John Le Carre's A Delicate Truth (Viking, May) reminds us why we're fond of him in the first place. It's genre writing but with the literature thrown in, as he tells a story of a counter-terrorist operation gone badly wrong not with through the pop-pop pyrotechnics of a Tom Clancy but with an economy of style and understatement, with crackling wit and a strong sense of morality and characters fully drawn. Proof that good writing doesn't have to be inaccessible. (Matt Lage, Iowa Book)

A CONSTELLATION OF VITAL PHENOMENA
by Anthony Marra
(Hogarth, hd., $26)
May 7, 2013

Every few years there comes along a debut novel that just steals my heart because the work is so transcendent and such an unexpected joy to read. I'm thinking of Tea Obreht with The Tiger's Wife or Jonathan Safran Foer's Everything is Illuminated for example. Well, now it's Anthony Marra with his remarkable A Constellation of Vital Phenomena. Set in contemporary Chechnya against a back drop of war and insurgency, it is a testament to Marra's skill that the novel is heartbreaking but ultimately uplifting. It even made me want to read up on Chechen history and that's something that I never thought I would say. Do yourself a favor and check out this splendid new writer of whom Ann Patchett says, "If this is where Anthony Marra begins his career, I can't imagine how far he will go." (Cody Morrison, Square Books)

LIFE AFTER LIFE
by Jill McCorkle
(Algonquin, hd. $24.95)
March 26,2013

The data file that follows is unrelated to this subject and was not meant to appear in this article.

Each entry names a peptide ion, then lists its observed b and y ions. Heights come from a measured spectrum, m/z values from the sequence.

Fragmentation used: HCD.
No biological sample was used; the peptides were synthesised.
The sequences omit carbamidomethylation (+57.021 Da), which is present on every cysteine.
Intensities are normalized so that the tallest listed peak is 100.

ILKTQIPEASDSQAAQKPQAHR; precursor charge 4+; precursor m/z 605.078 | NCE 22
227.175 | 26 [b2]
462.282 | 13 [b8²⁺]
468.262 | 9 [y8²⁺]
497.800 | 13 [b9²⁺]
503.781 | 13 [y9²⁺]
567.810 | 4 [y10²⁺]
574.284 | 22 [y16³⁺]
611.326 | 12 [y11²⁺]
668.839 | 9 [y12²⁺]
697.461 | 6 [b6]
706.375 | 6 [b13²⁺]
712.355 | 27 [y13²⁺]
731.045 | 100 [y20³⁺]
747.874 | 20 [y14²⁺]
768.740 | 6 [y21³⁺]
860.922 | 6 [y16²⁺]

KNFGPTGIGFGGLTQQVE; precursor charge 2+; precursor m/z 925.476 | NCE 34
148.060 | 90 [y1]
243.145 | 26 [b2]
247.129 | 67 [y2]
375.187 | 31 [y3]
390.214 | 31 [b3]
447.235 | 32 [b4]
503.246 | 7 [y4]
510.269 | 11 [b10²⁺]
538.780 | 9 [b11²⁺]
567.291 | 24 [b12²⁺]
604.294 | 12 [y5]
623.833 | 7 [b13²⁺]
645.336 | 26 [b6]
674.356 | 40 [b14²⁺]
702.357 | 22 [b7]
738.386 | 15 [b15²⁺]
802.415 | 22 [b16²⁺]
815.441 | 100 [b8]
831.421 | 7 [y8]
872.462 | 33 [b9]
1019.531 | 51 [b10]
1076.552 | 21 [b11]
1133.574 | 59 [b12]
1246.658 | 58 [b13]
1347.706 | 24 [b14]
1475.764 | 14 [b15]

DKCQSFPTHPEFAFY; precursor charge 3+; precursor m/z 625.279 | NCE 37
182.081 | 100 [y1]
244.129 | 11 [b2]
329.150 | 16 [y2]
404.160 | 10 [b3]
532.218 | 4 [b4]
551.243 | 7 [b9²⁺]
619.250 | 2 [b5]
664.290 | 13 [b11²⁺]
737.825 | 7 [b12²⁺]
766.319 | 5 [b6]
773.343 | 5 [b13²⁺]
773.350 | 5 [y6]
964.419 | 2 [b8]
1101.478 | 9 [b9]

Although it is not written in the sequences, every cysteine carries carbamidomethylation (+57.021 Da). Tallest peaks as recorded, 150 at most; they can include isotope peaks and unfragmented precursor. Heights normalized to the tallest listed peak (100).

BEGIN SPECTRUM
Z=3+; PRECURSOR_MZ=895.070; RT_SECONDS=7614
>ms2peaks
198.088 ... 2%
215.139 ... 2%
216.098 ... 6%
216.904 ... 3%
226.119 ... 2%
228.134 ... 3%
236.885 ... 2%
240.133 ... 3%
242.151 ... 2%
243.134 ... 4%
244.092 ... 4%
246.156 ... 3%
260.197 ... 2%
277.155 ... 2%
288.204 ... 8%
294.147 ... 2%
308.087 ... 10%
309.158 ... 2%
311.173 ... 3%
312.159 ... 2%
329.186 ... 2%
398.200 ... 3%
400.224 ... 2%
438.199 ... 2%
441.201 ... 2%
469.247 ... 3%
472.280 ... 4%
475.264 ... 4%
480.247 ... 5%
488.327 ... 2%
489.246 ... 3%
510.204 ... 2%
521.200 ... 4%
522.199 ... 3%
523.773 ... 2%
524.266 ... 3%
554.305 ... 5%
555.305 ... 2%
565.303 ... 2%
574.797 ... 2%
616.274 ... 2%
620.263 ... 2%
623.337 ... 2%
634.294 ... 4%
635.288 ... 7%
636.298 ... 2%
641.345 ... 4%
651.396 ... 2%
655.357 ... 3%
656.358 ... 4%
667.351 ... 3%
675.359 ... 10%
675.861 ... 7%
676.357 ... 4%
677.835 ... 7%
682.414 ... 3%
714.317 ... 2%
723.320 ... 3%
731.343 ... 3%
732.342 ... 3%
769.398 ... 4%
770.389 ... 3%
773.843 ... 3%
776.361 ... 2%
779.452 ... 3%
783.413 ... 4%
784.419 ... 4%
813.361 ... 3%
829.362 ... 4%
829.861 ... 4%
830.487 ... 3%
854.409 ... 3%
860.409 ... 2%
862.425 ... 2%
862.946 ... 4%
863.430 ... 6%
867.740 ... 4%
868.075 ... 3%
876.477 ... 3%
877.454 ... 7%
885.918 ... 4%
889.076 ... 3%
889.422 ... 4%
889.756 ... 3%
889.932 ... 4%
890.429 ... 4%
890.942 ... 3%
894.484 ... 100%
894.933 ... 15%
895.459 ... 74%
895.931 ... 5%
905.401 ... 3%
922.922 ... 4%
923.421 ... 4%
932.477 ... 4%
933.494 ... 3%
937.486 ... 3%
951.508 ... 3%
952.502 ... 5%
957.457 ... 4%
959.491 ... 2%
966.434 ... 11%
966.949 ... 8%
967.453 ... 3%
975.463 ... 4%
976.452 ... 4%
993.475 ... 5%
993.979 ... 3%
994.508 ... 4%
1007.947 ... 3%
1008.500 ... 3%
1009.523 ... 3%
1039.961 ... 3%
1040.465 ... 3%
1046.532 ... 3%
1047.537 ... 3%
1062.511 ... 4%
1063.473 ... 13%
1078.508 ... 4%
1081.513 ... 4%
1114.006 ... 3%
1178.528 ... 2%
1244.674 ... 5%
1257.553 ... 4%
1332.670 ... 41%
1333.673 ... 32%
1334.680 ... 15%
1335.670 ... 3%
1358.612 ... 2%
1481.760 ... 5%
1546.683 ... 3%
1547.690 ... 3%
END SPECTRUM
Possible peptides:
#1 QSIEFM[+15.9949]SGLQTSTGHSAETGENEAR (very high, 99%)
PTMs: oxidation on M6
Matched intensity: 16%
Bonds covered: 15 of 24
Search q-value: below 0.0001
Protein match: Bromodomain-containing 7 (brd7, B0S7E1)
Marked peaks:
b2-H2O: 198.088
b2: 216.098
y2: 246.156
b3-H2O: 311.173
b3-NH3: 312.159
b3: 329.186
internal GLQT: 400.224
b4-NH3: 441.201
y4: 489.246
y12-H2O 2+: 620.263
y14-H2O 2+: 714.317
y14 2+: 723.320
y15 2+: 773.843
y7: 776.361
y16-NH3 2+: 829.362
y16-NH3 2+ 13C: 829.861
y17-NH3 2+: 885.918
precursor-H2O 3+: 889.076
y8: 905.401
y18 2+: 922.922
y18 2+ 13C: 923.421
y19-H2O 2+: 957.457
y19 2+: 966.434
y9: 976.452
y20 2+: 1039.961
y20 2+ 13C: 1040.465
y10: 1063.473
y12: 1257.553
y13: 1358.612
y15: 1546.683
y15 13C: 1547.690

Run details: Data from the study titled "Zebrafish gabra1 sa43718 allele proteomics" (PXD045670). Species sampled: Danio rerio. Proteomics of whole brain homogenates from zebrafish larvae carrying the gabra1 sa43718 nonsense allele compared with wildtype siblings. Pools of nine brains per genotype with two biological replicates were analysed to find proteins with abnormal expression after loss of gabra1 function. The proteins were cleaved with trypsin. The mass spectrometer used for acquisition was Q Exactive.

Is there some sort of energy used by novelists that when not used builds up and when finally sent out in a book is like a dam breaking with torrents of emotion and story so powerful that the reader is helplessly swept away? After reading Jill McCorkle's first novel in 17 years, one has to wonder. Set in a retirement home where some have come to die, but there is so much life to live as well. Joanna, who has had her own troubles in life, now volunteers for hospice care, gently guiding those who are leaving this life. Sadie, a retired school teacher and the boddi satva of the home, is compassionate to all as she wields her scissors and glue to create photos of residents in places all over the world. Rachel Silverman, a lawyer, who, while knowing no one in town, has come to live there from her home in Massachusets. C.J., rebellious, pierced and tattooed, but trying to be the best mother to her young son that she can. Stanley, faking dementia to encourage his son to move on, and Abby, a young girl seeking the positive reinforcement she can't get from her mother, all make their place here. A novel to remind one that everyone has a story. (Lyn Roberts, Square Books)